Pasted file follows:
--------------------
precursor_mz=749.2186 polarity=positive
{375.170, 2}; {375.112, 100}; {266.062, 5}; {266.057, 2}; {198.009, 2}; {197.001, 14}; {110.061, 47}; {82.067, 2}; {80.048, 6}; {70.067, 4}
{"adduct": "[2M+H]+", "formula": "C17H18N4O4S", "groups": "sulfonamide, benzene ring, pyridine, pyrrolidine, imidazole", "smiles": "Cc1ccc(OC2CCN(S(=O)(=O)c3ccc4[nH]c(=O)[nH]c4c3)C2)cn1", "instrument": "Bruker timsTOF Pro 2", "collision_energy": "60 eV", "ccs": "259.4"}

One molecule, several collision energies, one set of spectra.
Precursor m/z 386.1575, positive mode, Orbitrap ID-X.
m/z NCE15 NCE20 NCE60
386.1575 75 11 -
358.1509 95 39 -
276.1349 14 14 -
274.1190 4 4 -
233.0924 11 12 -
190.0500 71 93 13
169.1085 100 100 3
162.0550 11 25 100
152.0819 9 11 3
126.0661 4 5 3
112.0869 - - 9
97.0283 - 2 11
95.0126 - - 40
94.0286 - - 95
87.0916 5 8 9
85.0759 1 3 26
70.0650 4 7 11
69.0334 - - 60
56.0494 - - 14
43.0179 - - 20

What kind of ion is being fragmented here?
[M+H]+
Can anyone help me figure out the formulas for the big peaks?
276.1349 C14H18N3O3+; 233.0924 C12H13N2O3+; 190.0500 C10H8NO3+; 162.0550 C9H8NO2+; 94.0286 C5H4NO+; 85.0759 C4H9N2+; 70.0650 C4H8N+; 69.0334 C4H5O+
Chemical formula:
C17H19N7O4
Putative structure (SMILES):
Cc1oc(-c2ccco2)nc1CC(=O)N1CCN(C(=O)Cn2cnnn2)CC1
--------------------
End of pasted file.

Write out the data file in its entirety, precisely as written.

precursor_mz=749.2186 polarity=positive
{375.170, 2}; {375.112, 100}; {266.062, 5}; {266.057, 2}; {198.009, 2}; {197.001, 14}; {110.061, 47}; {82.067, 2}; {80.048, 6}; {70.067, 4}
{"adduct": "[2M+H]+", "formula": "C17H18N4O4S", "groups": "sulfonamide, benzene ring, pyridine, pyrrolidine, imidazole", "smiles": "Cc1ccc(OC2CCN(S(=O)(=O)c3ccc4[nH]c(=O)[nH]c4c3)C2)cn1", "instrument": "Bruker timsTOF Pro 2", "collision_energy": "60 eV", "ccs": "259.4"}

One molecule, several collision energies, one set of spectra.
Precursor m/z 386.1575, positive mode, Orbitrap ID-X.
m/z NCE15 NCE20 NCE60
386.1575 75 11 -
358.1509 95 39 -
276.1349 14 14 -
274.1190 4 4 -
233.0924 11 12 -
190.0500 71 93 13
169.1085 100 100 3
162.0550 11 25 100
152.0819 9 11 3
126.0661 4 5 3
112.0869 - - 9
97.0283 - 2 11
95.0126 - - 40
94.0286 - - 95
87.0916 5 8 9
85.0759 1 3 26
70.0650 4 7 11
69.0334 - - 60
56.0494 - - 14
43.0179 - - 20

What kind of ion is being fragmented here?
[M+H]+
Can anyone help me figure out the formulas for the big peaks?
276.1349 C14H18N3O3+; 233.0924 C12H13N2O3+; 190.0500 C10H8NO3+; 162.0550 C9H8NO2+; 94.0286 C5H4NO+; 85.0759 C4H9N2+; 70.0650 C4H8N+; 69.0334 C4H5O+
Chemical formula:
C17H19N7O4
Putative structure (SMILES):
Cc1oc(-c2ccco2)nc1CC(=O)N1CCN(C(=O)Cn2cnnn2)CC1